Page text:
Dr Ruth McElroy is Director of the Centre for Media and Culture in Small Nations, and Reader in Media and Cultural Studies at the University of South Wales. Her main research interests are in television, gender and cultural identity. She is a member of the Institute for Welsh Affair’s Media Policy Group and has served on the management committee of BAFTA Cymru, and Cyfrwng, Media Wales Association. Ruth leads the Arts and Humanities Research Council international research network on Television Production in Small Nations with partners at Aarhus University, Denmark. In 2010 she was part of the research team, led by Emeritus Prof. Steve Blandford and commissioned by BBC Audience Council Wales that published Screening the Nation: Wales and Landmark Television. Ruth is co-editor (with Stephen Lacey) of Life on Mars: From Manchester to New York (2012, University of Wales Press) and editor of Contemporary British Crime Drama (forthcoming, Ashgate).
Professor Anne Marit Waade is an Associated Professor at School of Culture and Communication, Aarhus University in Denmark. Her main research interests include mediated places, creative industry and promotional culture, e.g. how location is used in TV series production, film tourism, place branding, landscapes and cartographic aesthetics in travel series and travel journalism. More recently she has been focusing on the export of Danish TV drama and on location studies as a specific production study approach, as well as theoretical and methodological approaches to transnational television drama industry, media- and culture tourism as collaboration across industries. She has published articles and books on media and tourism, television entertainment and crime series, among others: Nordic Noir production value (2013, co-author), Medier og turisme (2010, co-author), Wallanderland (2013), Armchair tourism (2014, co-author) and When Public Service Drama Travels (2016, co-author). She is the leader of the research project What Makes Danish TV Drama Travel? (AU Ideas & Danish National Research Council, 2014-2018, www.danishtvdrama.au.dk). She is the director of the research program Cultural Transformation at Aarhus University, http://cc.au.dk/en/research/research-programmes/cultural-transformations/.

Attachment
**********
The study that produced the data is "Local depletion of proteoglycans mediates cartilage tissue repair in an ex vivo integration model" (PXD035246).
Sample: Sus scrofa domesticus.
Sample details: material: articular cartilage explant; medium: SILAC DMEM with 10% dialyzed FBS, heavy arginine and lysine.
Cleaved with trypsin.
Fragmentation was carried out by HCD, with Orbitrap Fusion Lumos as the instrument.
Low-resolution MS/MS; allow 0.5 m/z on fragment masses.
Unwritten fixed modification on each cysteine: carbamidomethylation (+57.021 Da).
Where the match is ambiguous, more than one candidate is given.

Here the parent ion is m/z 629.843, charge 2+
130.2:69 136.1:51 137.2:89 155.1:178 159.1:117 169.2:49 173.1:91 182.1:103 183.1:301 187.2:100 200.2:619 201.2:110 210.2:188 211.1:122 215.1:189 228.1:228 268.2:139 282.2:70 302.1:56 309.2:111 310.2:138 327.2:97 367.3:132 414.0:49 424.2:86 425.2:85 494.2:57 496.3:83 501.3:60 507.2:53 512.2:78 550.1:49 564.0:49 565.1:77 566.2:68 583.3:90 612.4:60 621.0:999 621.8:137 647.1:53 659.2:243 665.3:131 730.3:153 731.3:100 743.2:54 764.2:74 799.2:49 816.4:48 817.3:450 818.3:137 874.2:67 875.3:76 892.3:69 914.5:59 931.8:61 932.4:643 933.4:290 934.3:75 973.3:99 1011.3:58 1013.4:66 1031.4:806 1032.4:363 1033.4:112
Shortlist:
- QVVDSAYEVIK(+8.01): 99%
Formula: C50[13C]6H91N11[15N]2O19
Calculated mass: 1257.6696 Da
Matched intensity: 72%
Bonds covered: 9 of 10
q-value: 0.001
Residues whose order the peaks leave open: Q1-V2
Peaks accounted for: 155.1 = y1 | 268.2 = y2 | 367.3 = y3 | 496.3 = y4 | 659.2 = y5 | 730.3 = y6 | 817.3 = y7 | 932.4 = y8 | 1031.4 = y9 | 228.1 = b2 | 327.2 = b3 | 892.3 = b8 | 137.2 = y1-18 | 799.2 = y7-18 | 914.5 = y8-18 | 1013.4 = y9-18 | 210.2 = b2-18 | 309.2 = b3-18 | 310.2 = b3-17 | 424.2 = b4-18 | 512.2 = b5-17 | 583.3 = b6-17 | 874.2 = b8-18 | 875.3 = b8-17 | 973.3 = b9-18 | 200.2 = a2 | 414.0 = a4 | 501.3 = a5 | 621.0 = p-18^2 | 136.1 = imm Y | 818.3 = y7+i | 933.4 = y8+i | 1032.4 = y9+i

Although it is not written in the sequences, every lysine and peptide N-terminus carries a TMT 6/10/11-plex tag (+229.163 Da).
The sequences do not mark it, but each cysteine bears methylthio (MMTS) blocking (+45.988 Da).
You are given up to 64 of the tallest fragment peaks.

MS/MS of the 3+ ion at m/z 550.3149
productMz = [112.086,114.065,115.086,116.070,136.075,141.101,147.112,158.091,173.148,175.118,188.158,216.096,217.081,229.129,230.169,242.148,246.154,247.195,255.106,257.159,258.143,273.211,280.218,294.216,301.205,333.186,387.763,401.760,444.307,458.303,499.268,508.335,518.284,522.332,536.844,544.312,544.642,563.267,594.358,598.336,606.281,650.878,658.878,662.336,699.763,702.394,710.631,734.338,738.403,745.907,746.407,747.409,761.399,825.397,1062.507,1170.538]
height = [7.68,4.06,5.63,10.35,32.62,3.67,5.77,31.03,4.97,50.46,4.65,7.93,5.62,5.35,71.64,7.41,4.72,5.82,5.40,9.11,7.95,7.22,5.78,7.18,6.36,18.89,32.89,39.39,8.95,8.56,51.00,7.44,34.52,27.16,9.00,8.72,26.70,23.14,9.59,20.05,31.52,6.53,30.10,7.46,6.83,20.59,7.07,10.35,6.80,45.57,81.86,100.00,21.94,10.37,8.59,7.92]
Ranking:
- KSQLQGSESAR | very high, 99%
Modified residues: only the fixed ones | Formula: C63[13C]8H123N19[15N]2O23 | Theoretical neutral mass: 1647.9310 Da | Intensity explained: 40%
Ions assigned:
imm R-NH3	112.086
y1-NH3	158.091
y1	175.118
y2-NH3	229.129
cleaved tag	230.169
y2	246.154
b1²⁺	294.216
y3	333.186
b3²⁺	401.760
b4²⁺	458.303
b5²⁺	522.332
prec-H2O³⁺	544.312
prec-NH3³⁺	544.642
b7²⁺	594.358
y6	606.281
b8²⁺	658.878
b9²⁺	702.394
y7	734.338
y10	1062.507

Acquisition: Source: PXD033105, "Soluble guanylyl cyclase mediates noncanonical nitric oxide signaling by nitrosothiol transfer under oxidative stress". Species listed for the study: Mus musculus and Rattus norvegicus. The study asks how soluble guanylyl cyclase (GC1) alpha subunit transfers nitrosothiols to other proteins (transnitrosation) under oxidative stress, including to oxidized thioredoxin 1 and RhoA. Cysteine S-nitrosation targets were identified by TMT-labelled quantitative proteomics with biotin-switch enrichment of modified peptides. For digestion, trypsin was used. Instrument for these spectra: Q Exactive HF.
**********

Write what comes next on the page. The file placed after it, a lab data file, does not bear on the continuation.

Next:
Dr Caitriona Noonan is lecturer in Media and Communication in the School of Journalism, Media and Cultural Studies (JOMEC) at Cardiff University. She publishes in a number of areas related to television including: the challenges and opportunities for producing genres such as drama and arts in the current media landscape; the impact of policy on regional television production and the evolving aims and forms of Public Service Broadcasting in international contexts. In 2013 she co-edited a book on Cultural Work and Higher Education. Caitriona also serves on the steering group of the Centre for the Study of Media and Culture in Small Nations.
Emily Underwood-Lee is Research Fellow at the George Ewart Evans Centre for Storytelling and Research Assistant at the Creative Industries Research Institute. Her research focuses on performance, autobiographical stories and the body in a variety of contexts including feminist performance art, narratives of illness, performance and the maternal, and performance and disability. Emily is a founder member of the Factory Floor International Network for Women Solo Performance Practitioners and a board member of Beyond the Border International Storytelling Festival.